Vignettes on the River Thames

“Everyone has a story to tell and I’m fascinated by them all,” says Jill Mead, Thames River-based Guardian staff photographer. Most recently, that fascination – driven mostly by curiosity, admits Jill – has created a vignette-filled project based on the many sides of the royal river

Since the late 1990s, Jill has worked with the Guardian and makes her home close to Tower Bridge in London. But she grew up in North Yorkshire, where she says her love of photography began. 

“We lived in a little village and I went out with my family walking on the moors and absolutely loved photographing derelict barns and cottages,” she explains. “I realised that I’m not one of these people who can just stomp across the landscapes. I like dropping into villages, walking through farmyards, seeing real life and humanity. Lots of the farms and cottages were deserted, yet there were signs of the lives that were once there, like teapots and chairs and blankets – sometimes as if the people had only just left. I found it so compelling and that’s definitely where a deep love of photography started. Now I feel incomplete without a camera.”

While the passion for photography was always there, it took a few years for Jill to find her path to the type of images she wanted to create. Following a discontinued graphic design degree specialising in advertising (“It just wasn’t for me”), she approached the London College of Printing, where she was accepted straight into the second year.

“It was absolutely fantastic, although I scrambled to catch up because I’d missed the first year. I floundered around a bit after I left, struggling to balance the need to make ends meet from photography and pursuing my interests. I had a wonderful little regular gig with theSunday Times, called Pets Corner. I would head off and photograph people who might have a giant rabbit or someone with a whole house full of rescued pets. It was brilliant!”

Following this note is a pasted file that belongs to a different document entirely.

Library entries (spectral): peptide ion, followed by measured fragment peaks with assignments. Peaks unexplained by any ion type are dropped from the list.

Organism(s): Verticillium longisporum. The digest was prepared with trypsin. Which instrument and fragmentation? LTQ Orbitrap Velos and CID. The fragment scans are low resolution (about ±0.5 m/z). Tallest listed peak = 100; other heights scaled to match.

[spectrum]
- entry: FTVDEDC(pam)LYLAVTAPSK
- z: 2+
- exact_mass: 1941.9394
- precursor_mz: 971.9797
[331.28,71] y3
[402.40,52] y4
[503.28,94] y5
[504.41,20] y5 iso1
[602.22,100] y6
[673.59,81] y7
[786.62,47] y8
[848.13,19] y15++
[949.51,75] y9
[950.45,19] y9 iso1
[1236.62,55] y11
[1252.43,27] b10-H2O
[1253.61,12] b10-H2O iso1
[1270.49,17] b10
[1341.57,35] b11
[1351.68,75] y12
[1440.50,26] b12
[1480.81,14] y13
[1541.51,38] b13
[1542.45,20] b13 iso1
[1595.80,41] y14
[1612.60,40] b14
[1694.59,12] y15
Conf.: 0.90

That column eventually came to an end, but the exposure led to more work as a photographer, ranging from the RIBA Journal, Perspectives on Architecture and Country Living to food and travel photography. After accepting a three-week maternity cover, just to help out as a picture researcher, Jill started working with the Guardian.

“It was a very conceptual department with interesting people and a lovely, fabulous boss called Alexis Harvey,” says Jill. “She was massively instrumental in my career going forward and encouraging me to take chances working in different places, such as a trip to New Zealand. She’s now my son’s godmother.”

The opportunities kept on coming. Creative director Helen Lewis from Quadrille Publishing asked Jill to contribute photographs to a food book with Gordon Ramsay. Jill says the offer was a surprise but thinks that maybe her no-nonsense attitude helped: “Basically, I’m quite down to earth and pretty easy-going, and I think Helen thought that would make for a good teaming on the book.”

Jill collaborated on three more books with Gordon Ramsay, one with his wife Tana, also Marco Pierre White (“He’s terrifying,” she laughs), Claire Thomson, Thomasina Miers, Jo Weinberg, Hattie Ellis, Mumsnet and gardening books with Laetitia Maklouf. She also regularly contributed to theGuardian’s Feast magazine, where she made lifelong friends.

Then, in 2017, Jill suffered a devastating loss when her beloved brother Stephen tragically died. 

Nurtured by the river
Following her brother’s death, Jill says she genuinely thought she’d never smile again, never laugh again. “I didn’t want to take any pictures… the impact was massive.”

But she found that speaking to strangers, something she found easy to do, started a healing process: “I was very open about why I was doing it. Strangers would also open up. I’ve shared some sad, some extraordinary and some amazing experiences and that’s still an ongoing project. I don’t think you ever truly heal from the sudden, premature death of a person you deeply loved.”

Jill was off work for three months and when she returned, her work had changed from being food orientated to being on the main picture desk.